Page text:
A key part of the Olyroos side that booked their place at the Olympics for the first time since 2008, Melbourne City FC’s Denis Genreau has had a long history with the Y-League.

Under then Head Coach Joe Palatsides, the now 20-year-old won at a title with City in the 2016/17 season and went on to score in his side’s losing effort against Western Sydney Wanderers in the following year’s decider.

Following the release of the Y-League Pathway & Workplace Conditions Report, pfa.net.au spoke with Genreau about his personal experience in Australia’s national youth development league.

“I think they should encourage the youth league to continue because all the A-League teams have started to get their own junior academies, so I think they need to have as many games as possible.”

Beyond his accomplishments with City’s Y-League side, Genreau also served as a key cog in City’s senior NPL side; part of a squad that finished third in the NPL2 East behind Dandenong City and Dandenong Thunder back in 2017.

He made his A-League debut in round 12 of the 2016/17 season, coming off the bench in a 3-3 draw with Perth Glory and going on to make three further appearances that season.

“[NPL and Y-League are] heaps different. If you’re playing against men, I guess it’s good in one way because you’re exposed to a different kind of football, where it’s more fighting, and you’re playing on bad pitches, which is good.

“The youth league was more possession-based, it was more like players that want to play football, you were playing on a better field and more exposure.

“At the end of the day no one was watching the NPL games and youth league was more exposure to A-League clubs and first-team coaches were more likely to come down to a youth league game than an NPL one.”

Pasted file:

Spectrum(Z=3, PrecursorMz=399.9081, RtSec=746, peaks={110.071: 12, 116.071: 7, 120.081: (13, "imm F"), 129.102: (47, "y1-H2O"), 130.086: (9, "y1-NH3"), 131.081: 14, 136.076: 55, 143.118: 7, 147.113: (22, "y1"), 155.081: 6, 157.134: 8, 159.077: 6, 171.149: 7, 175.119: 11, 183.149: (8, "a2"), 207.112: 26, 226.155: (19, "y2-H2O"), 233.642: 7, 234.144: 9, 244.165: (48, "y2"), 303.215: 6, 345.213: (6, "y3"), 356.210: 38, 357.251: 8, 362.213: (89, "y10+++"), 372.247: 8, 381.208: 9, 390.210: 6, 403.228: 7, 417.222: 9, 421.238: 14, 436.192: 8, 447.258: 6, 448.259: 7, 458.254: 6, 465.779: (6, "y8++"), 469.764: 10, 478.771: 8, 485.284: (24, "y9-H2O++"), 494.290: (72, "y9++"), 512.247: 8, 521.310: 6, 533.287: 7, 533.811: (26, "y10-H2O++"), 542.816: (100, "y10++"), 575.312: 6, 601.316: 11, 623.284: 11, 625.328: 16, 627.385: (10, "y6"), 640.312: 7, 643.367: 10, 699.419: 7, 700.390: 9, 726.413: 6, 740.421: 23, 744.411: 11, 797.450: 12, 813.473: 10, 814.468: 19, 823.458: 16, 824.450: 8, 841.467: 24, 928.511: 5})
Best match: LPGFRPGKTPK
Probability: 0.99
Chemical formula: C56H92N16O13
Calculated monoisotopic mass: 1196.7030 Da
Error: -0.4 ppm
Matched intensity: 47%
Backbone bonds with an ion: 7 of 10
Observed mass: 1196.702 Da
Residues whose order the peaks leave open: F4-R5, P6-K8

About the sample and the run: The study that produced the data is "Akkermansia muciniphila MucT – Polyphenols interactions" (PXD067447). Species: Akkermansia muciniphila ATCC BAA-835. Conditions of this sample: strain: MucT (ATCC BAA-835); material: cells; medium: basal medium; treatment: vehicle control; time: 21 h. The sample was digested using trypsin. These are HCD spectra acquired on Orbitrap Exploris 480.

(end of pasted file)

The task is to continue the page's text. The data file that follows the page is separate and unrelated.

Unfortunately, as Genreau observes, the ability to impress in the Y-League has been made increasingly difficult.

“I think the biggest downfall of the youth league is the number of games. I know when I was 15 [in 2014/15, the last season prior to the advent of the conference system], I went to go watch a Melbourne City youth game and they’d be playing every A-League team in a home and away setup.

“I remember watching it and you had a more consistent group of young players playing together, whereas in eight games the squad’s changing every week because you’ve got some players in the first team, some that are not, it’s always changing.

“In terms of the number of games, eight games just wasn’t enough. You don’t give the youth players the chance to show the first team coaches why they should be in the first team or not.

“When I started playing youth league I was still in school and I remember getting $115 a week on a youth contract. There were some of the boys that were a bit older than me that were also on youth contracts and for them that would barely cover the petrol.

“They were at uni and they had to have something on the side to make money because that wasn’t enough to live. You’ve barely covered training five times a week and going to games and didn’t cover petrol. I know that most of the boys did have some sort of part-time jobs during the youth league.

“Obviously in the NPL they give a lot more money so, I remember that was a discussion with some of the older boys; ‘do I do one more season in the youth league and try to get an A-league contract or do I just go to the NPL where I know I’ll be making $2000 a game where I can live with that and have a part-time job?’”

After intermittent appearances with City’s A-League side, Genreau secured a loan move to Dutch Eredivisie side PEC Zwolle in 2018, going on to make 12 appearances for the Overijssel-based club under the guidance of former City mentor John van’t Schip.

Injuries and a change in the dugout hampered the youngster’s ability to contribute in the second half of his European stint.

“There just weren’t enough games in the youth league [to prepare for a European move]. Just before going to the Netherlands, I was playing NPL2 and that just doesn’t prepare you for what it’s like over in Europe and doesn’t prepare you for the A-League really.

“To have a bigger youth league, where you can play 16 to 20 games with the same group of boys that builds consistency and proves to the first team why you deserve a chance. I think a longer season would have definitely helped.”